When an object or resource is less readily available (e.g, due to limited quantity or time), we tend to perceive it as more valuable (Cialdini, 2008). Scarcity appeals are often used in marketing to induce purchases. Marketing messages with limited quantity appeals are thought to be more effective than limited time appeals, because they create a sense of competition among consumers (Aggarwal et al., 2011). An experiment (Lee & Seidle, 2012) that used wristwatch advertisements as stimuli exposed participants to one of two different product descriptions “Exclusive limited edition. Hurry, limited stocks” or “New edition. Many items in stock”. They then had to indicate how much they would be willing to pay for the product. The average consumer was willing to pay an additional 50% if the watch was advertised as scarce.
Scarcity can be used as an effective strategy by choice architects to get people who put off decisions (myopic procrastinators) to act (Johnson et al., 2012).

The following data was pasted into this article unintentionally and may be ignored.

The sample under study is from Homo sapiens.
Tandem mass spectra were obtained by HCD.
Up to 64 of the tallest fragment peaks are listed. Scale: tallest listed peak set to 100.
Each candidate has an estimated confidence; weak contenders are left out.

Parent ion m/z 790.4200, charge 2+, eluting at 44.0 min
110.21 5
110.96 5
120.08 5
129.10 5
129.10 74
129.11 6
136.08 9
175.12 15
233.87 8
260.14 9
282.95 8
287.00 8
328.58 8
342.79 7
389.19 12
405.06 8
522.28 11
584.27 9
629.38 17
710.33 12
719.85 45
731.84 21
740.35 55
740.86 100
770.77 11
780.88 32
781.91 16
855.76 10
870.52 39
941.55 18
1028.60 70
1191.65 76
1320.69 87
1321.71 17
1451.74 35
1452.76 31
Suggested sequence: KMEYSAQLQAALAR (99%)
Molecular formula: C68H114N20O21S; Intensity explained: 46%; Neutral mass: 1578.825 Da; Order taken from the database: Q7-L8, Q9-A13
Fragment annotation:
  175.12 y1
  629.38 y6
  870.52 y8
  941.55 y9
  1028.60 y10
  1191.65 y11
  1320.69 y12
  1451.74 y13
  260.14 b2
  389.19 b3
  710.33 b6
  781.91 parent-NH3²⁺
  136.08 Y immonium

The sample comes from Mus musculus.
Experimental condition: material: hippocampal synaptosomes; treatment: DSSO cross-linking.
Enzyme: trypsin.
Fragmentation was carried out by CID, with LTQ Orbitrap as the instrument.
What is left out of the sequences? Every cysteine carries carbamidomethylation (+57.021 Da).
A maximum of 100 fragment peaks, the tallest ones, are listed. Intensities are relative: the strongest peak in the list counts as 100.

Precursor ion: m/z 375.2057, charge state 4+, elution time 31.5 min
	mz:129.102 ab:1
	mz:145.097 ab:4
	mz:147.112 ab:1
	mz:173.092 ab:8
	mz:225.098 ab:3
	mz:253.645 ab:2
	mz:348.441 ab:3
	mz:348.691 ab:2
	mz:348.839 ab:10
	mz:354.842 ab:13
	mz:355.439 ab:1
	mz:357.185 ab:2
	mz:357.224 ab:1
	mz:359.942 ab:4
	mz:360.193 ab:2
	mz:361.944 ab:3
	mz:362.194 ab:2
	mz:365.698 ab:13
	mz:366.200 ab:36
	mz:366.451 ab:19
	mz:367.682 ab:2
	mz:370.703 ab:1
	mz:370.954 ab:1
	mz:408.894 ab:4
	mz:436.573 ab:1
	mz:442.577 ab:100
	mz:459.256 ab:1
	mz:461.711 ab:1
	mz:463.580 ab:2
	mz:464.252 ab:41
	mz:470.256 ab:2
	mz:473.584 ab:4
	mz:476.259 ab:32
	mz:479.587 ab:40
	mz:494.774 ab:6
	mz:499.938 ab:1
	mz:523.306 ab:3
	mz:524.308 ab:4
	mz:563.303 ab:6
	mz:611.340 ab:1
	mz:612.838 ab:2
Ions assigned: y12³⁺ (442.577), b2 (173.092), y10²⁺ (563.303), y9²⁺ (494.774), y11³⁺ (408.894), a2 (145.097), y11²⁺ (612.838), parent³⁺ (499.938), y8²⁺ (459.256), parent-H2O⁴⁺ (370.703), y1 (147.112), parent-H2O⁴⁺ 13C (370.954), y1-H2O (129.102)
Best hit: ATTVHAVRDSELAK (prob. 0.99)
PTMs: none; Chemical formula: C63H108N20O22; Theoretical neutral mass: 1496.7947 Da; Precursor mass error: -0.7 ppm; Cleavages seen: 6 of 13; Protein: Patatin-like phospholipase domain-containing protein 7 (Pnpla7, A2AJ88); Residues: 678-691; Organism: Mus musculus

Aggarwal, P., Jun, S. Y., & Huh, J. H. (2011). Scarcity messages. Journal of Advertising, 40(3), 19-30.
Cialdini, R.B. (2008). Influence: Science and Practice, 5th ed. Boston: Pearson.
Johnson, E. J., Shu, S. B., Dellaert, B. G.C., Fox, C. R., Goldstein, D. G., Häubl, G., Larrick, R. P., Payne, J. W., Peters, E., Schkade, D., Wansink, B., & Weber, E. U. (2012), Beyond nudges: Tools of a choice architecture, Marketing Letters, 23, 487-504.
Lee, S. Y., & Seidle, R. (2012). Narcissists as consumers: The effects of perceived scarcity on processing of product information. Social Behavior and Personality, 40(9), 1485-1500.